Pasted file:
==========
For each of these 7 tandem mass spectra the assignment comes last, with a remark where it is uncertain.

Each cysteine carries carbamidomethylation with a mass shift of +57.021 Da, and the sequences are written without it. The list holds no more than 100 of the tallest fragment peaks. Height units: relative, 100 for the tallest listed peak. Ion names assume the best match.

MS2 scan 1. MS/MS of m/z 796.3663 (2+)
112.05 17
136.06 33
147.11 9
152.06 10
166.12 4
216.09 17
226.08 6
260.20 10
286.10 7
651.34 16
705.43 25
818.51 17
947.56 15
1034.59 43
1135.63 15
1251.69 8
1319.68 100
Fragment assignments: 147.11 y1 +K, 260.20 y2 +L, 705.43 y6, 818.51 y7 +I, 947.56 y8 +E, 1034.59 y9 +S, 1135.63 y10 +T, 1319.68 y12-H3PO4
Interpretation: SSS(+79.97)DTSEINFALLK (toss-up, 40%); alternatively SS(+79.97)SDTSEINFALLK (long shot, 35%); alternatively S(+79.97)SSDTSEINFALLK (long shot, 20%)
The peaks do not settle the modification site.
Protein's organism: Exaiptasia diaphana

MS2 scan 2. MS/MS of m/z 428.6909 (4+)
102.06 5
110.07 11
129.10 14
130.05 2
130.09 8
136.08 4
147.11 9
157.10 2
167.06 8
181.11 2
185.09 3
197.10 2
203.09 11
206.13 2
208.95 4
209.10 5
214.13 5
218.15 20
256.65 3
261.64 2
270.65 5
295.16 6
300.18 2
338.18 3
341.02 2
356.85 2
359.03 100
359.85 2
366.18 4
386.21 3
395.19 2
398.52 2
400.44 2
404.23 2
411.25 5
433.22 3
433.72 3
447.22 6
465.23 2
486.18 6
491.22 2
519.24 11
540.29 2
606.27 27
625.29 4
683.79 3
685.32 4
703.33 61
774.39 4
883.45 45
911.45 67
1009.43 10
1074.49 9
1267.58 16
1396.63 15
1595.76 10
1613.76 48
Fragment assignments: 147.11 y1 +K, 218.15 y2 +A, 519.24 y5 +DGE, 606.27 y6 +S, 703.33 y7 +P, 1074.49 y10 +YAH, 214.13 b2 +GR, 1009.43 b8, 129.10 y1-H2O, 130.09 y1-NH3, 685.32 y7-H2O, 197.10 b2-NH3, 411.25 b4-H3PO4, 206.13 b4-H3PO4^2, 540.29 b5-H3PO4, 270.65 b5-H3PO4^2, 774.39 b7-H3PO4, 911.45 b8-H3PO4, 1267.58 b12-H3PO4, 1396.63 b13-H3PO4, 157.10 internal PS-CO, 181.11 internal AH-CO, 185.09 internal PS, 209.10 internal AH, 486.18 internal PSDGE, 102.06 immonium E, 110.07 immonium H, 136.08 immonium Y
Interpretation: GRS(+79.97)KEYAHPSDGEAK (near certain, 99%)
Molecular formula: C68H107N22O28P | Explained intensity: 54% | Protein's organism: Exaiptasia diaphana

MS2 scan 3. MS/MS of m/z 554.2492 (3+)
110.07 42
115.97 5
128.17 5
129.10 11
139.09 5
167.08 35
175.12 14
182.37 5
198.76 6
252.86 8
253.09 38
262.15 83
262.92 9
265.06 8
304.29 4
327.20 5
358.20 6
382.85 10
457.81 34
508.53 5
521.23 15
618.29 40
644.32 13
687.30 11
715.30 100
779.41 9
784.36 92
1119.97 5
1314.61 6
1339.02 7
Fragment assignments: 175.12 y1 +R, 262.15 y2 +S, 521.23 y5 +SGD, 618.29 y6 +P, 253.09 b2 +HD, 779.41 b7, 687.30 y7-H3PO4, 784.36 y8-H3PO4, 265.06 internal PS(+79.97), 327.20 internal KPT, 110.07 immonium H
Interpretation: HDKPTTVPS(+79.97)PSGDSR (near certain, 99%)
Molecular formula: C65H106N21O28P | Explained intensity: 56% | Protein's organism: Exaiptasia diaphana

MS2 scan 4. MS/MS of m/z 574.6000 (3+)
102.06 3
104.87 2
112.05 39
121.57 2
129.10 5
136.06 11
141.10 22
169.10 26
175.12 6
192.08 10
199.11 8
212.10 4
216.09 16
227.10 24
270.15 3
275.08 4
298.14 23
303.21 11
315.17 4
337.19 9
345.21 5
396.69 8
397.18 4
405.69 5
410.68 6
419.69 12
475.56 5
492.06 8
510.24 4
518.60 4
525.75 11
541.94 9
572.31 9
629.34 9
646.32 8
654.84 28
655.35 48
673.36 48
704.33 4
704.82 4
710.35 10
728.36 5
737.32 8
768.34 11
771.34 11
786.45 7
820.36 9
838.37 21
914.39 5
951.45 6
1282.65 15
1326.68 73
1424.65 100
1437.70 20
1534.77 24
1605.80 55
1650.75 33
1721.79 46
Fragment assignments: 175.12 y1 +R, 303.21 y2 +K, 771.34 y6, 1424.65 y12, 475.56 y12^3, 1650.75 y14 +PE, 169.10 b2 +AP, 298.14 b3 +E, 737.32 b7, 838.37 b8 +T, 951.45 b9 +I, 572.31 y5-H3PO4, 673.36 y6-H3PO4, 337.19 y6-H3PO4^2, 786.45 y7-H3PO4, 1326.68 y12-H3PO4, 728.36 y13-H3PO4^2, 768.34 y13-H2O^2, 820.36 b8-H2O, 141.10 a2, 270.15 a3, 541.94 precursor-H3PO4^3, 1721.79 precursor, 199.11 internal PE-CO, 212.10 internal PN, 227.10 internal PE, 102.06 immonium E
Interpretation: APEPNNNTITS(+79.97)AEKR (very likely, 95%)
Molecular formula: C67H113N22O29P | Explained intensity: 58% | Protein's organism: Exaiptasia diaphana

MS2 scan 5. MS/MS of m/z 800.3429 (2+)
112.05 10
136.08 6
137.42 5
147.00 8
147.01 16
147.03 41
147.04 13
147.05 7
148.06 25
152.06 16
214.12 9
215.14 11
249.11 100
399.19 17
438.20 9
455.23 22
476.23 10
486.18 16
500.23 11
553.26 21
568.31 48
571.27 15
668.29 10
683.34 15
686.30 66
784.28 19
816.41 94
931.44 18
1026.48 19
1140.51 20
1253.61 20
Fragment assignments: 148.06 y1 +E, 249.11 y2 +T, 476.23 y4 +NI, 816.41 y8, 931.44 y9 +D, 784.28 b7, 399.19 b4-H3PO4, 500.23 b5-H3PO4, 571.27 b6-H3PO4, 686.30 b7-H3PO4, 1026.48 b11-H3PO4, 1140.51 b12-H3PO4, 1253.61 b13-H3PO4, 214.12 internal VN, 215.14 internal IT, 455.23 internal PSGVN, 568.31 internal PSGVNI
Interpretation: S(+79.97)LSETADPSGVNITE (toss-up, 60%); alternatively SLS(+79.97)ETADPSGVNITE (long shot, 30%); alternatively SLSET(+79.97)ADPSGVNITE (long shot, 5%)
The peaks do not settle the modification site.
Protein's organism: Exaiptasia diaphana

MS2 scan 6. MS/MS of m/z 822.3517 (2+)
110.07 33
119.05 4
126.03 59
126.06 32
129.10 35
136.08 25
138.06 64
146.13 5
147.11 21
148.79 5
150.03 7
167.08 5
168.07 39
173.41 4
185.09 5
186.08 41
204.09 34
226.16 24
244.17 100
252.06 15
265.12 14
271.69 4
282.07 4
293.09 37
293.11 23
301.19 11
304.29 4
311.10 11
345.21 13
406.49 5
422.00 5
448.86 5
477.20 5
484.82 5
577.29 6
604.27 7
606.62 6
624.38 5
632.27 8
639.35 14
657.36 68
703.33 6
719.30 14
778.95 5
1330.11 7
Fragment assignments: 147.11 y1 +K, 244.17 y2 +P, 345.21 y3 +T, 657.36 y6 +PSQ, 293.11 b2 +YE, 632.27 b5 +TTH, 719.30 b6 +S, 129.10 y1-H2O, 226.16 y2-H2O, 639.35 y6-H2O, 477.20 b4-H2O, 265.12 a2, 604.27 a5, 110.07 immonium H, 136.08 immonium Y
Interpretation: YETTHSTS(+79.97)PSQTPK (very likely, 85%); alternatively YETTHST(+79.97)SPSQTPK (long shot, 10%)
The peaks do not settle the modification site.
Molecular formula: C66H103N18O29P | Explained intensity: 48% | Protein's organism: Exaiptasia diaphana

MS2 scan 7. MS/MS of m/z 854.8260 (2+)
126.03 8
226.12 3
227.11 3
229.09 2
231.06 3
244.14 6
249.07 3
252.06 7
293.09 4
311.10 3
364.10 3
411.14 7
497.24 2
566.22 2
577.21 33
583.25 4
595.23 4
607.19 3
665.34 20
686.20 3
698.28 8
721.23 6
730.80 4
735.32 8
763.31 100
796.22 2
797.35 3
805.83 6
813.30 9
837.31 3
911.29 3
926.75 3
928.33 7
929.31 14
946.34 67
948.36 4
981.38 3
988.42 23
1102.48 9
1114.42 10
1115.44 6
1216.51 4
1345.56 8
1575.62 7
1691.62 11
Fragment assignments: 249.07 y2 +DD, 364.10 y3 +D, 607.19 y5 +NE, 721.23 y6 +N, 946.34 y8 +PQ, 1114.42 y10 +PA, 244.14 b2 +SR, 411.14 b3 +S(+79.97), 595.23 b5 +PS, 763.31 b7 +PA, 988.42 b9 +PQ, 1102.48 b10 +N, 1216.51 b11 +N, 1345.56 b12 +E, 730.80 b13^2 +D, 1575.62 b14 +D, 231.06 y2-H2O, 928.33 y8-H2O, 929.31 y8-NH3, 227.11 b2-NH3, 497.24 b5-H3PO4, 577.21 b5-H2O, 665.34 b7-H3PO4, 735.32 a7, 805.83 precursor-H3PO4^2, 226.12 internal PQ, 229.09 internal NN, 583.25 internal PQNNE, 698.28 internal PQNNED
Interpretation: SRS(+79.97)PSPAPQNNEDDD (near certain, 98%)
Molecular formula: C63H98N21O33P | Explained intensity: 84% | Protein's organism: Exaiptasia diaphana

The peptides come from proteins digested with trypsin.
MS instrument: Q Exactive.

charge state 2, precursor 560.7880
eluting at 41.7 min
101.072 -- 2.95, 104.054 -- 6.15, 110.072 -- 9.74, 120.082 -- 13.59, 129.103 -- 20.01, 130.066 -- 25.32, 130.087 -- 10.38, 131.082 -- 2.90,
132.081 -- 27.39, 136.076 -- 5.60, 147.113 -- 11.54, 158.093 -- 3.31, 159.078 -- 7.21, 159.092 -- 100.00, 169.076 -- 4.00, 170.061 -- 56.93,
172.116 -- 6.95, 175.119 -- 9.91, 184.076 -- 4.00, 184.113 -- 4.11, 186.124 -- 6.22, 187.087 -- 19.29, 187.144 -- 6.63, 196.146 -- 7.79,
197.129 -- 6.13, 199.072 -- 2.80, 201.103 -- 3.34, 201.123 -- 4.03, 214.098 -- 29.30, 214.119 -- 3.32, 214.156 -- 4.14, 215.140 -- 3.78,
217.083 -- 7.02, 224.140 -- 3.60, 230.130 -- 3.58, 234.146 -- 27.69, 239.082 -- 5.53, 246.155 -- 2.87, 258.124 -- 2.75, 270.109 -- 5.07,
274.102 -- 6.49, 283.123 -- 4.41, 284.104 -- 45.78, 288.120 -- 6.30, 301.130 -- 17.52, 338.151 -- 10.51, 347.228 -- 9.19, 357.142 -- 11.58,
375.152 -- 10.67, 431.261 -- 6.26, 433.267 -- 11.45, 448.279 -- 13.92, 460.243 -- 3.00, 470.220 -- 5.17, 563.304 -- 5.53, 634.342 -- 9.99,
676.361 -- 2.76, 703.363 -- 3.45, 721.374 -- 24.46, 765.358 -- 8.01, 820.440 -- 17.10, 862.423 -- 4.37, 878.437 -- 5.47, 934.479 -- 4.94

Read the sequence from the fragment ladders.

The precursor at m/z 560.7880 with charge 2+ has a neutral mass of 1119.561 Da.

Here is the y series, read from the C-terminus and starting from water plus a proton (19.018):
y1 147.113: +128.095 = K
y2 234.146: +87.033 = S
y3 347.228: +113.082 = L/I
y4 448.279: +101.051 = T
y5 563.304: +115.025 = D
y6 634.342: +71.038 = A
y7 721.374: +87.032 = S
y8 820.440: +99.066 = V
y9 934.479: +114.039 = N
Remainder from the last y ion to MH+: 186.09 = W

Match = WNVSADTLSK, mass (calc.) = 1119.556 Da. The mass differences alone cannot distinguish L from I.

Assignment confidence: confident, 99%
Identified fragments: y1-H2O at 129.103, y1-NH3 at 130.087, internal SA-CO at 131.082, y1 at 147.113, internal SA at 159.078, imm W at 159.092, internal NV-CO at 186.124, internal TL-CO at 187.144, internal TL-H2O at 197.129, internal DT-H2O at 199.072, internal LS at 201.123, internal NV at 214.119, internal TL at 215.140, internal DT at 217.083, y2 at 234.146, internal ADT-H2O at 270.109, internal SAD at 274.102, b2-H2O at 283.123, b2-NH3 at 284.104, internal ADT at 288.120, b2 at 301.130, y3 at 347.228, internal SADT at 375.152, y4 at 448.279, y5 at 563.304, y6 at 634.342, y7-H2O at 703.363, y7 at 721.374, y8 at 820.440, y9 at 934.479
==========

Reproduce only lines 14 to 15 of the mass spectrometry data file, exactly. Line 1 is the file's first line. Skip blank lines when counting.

705.43 25
818.51 17